The second of a three-part Themes series focused on building a recovery community, with my colleague Wulf Livingston using developments over time at North Wales Recovery Communities (NWRC) as an example. Wulf has been closely involved with NWRC and its Founder, James Deakin, since its beginnings in 2015.
Wulf points out that critical to the success of NWRC is that members have access to plenty of free environmental space on their doorstep. No-one has charged them for taking a walk on a beach or going up a mountain. It is more difficult to create a similar entity in a large city, although he makes reference to the success of LEAP (Lothians and Edinburgh Abstinence Programme), founded by Dr. David McCartney.
NWRC has been built on the use of land for growing things, and a wide range of social activities in nature. ‘It’s a community of its physical space.’ Wulf says, ‘I think the notion of commissioning recovery is almost an oxymoron. Because if recovery is coming from within and the community and the peers, you can’t actually buy it as a commissioner.’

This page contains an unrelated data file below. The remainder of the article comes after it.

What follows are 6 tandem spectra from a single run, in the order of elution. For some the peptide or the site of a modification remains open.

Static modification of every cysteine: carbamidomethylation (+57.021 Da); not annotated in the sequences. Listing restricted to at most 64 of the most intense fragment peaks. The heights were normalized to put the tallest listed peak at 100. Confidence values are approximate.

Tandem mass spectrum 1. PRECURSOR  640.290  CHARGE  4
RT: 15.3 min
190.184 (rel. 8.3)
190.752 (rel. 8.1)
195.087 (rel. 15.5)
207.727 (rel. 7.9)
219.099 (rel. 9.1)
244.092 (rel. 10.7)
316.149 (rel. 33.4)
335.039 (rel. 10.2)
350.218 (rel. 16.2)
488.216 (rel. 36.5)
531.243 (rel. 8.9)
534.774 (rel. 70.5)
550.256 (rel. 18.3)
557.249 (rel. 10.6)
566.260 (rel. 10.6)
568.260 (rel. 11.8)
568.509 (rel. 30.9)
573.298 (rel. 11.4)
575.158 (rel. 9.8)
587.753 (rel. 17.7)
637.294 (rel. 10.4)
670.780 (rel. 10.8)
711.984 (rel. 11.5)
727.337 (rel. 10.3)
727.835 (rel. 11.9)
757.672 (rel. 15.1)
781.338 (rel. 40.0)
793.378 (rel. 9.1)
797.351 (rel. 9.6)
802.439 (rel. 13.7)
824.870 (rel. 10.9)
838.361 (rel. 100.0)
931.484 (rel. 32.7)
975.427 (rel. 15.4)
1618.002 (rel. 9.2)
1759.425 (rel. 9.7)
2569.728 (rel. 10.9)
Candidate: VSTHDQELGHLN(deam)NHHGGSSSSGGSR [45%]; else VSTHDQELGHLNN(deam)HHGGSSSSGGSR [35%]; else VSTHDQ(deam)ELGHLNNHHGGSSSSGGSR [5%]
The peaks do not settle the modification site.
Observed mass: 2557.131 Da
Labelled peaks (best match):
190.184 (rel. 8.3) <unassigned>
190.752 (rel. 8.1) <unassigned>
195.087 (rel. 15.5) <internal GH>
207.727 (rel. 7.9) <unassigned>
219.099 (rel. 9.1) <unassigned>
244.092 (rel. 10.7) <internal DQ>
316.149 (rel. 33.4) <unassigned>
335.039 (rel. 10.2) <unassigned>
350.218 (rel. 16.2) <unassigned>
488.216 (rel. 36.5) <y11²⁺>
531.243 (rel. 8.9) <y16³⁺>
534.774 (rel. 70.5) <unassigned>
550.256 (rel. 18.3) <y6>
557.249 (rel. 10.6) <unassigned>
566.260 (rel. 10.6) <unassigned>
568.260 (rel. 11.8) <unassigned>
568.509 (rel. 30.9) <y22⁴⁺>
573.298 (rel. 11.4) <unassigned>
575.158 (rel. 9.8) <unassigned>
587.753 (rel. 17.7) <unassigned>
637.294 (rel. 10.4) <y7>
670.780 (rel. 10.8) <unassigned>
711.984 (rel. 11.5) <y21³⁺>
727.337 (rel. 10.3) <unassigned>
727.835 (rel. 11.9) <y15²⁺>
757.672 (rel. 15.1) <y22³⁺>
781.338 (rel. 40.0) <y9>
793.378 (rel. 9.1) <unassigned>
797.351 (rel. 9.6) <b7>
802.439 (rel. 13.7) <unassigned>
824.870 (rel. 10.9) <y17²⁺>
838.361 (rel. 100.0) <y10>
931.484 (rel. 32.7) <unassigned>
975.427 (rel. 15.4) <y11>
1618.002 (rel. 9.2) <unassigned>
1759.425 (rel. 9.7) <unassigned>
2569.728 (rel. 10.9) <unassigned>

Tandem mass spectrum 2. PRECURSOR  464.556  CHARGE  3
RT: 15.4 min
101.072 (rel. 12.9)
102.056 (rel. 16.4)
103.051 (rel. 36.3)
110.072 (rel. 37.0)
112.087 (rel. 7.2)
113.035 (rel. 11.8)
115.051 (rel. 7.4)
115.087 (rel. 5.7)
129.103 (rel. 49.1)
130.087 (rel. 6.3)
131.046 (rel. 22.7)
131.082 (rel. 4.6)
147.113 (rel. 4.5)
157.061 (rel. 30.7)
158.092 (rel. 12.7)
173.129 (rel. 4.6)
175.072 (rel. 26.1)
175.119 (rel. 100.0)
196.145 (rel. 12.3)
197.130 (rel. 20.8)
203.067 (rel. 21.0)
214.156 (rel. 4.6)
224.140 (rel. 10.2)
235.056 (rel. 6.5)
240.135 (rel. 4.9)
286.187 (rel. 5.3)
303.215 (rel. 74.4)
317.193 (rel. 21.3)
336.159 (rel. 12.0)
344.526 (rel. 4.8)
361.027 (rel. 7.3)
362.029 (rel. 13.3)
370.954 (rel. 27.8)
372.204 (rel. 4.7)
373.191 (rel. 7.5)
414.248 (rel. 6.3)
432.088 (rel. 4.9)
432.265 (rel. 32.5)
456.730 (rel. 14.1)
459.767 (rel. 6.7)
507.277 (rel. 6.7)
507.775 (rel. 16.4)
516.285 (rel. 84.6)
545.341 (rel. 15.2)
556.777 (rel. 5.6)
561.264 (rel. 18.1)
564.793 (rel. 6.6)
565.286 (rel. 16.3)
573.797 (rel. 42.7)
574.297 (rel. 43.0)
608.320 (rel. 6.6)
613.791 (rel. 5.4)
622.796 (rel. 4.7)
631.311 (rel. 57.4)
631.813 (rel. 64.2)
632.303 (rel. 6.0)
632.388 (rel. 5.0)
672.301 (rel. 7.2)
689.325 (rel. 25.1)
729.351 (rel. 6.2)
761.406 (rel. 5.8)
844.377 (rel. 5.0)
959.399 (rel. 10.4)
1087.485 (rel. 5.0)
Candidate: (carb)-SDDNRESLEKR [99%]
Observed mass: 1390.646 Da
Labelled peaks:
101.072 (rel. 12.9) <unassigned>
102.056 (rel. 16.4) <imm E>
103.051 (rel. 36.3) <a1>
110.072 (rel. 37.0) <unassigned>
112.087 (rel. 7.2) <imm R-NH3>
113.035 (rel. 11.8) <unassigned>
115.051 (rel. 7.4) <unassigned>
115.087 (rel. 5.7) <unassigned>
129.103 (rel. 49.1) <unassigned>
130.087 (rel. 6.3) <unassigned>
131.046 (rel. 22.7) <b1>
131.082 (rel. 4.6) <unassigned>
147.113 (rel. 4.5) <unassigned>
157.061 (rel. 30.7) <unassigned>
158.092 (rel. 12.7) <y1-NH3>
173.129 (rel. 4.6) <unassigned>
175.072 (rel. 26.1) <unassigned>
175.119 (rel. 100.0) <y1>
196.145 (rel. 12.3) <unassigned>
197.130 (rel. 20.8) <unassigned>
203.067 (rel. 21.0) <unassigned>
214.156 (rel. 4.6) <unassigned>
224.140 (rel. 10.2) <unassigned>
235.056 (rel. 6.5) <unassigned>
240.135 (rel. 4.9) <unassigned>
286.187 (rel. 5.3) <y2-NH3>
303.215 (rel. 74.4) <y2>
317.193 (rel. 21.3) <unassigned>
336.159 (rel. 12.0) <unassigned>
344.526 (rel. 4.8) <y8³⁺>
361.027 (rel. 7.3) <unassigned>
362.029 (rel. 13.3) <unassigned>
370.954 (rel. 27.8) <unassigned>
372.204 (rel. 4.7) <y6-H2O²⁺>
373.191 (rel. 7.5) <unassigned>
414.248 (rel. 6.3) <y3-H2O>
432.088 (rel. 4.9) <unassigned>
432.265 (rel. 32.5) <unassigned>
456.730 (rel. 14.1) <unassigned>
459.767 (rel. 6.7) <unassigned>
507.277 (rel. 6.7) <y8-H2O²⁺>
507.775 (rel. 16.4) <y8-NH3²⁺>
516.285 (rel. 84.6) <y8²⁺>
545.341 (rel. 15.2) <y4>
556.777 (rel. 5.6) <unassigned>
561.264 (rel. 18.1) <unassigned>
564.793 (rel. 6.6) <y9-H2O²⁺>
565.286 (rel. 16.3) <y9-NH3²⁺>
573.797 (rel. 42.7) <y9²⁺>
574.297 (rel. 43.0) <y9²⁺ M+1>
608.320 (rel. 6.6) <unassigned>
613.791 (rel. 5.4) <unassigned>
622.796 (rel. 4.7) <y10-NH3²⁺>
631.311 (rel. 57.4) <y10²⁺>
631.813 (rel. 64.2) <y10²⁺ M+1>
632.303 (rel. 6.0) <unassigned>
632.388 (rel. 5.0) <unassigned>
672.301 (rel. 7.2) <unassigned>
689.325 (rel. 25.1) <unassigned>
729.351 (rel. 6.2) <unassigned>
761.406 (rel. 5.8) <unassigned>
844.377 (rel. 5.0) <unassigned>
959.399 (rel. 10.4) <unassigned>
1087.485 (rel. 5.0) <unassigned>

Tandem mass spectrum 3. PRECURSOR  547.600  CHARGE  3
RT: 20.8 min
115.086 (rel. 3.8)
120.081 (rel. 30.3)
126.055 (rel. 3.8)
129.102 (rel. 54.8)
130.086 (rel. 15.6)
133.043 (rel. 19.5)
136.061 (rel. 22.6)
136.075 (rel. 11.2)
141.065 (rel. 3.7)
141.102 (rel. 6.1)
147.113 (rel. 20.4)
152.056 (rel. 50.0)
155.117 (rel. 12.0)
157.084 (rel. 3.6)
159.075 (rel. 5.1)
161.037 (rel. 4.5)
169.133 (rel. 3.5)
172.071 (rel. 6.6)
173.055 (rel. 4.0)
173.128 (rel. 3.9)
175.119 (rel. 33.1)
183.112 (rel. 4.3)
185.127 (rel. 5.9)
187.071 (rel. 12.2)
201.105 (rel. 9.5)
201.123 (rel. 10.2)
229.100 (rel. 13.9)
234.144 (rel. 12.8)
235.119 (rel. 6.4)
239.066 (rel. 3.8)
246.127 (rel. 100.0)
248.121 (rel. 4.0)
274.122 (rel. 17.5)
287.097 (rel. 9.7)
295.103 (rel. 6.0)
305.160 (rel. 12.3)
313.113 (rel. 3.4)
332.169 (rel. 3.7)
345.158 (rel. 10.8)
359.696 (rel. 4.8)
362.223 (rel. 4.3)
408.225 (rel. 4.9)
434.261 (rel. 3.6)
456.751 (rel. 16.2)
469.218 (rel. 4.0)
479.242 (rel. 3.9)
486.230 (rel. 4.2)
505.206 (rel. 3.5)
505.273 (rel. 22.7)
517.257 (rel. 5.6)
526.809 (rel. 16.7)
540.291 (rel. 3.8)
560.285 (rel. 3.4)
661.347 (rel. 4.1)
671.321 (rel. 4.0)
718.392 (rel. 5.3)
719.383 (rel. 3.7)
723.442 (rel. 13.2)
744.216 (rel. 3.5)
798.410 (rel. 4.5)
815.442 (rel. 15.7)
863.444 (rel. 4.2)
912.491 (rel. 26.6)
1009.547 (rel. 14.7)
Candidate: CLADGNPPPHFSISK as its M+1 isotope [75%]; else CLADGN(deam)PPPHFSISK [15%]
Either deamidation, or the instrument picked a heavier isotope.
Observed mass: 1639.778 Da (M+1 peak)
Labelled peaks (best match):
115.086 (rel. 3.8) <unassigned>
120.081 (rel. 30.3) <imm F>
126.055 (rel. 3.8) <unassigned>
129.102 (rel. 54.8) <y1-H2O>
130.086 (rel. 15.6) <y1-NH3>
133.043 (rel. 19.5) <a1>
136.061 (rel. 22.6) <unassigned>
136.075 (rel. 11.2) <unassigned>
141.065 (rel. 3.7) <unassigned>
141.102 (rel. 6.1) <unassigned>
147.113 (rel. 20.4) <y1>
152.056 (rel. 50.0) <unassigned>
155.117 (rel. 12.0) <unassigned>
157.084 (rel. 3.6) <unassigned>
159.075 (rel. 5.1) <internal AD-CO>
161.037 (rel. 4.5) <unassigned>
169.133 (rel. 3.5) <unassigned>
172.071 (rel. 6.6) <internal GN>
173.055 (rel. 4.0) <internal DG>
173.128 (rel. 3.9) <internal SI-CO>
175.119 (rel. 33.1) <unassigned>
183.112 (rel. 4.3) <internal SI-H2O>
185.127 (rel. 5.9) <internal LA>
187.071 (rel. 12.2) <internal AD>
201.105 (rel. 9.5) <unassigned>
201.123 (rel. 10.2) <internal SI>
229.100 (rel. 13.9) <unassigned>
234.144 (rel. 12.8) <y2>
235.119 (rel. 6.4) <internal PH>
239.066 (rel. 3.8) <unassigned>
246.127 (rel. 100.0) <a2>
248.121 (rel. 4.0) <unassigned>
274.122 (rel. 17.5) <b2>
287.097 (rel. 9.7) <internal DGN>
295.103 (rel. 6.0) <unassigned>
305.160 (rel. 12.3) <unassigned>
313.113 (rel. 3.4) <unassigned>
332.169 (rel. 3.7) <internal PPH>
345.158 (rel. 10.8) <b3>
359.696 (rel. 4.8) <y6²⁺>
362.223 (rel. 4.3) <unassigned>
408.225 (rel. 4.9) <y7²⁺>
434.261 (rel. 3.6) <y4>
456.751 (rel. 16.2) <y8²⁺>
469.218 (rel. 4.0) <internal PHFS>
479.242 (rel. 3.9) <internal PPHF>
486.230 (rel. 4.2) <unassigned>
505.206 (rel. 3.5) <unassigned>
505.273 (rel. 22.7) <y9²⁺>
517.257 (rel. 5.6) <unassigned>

James, the NWRC Trustees and Wulf are very conscious of not becoming the organisation that they were almost set up to be the antithesis of. It’s difficult to remain true to that principle when so much funding that is required to do the things they do is compromised, or comes with caveats. A major conversation in NWRC centres around the question of, ‘Which of the Kings Shillings can we take?’ Importantly, NWRC now has several big, local businesses supporting them and not wanting to control the NWRC agenda.
The wearisome thing for organisations like NWRC and people like James Deakin, ‘Is perpetually having to defend what it is that we don’t do, rather than being applauded for what we do.’ When you become a very different type of organisation, people in the system ask, ‘Why aren’t you doing things in the way we professionals do?’
Wulf is optimistic for NWRC’s future. He sees it being an integral part of two local communities: the recovery community in the area, and the town community as a whole.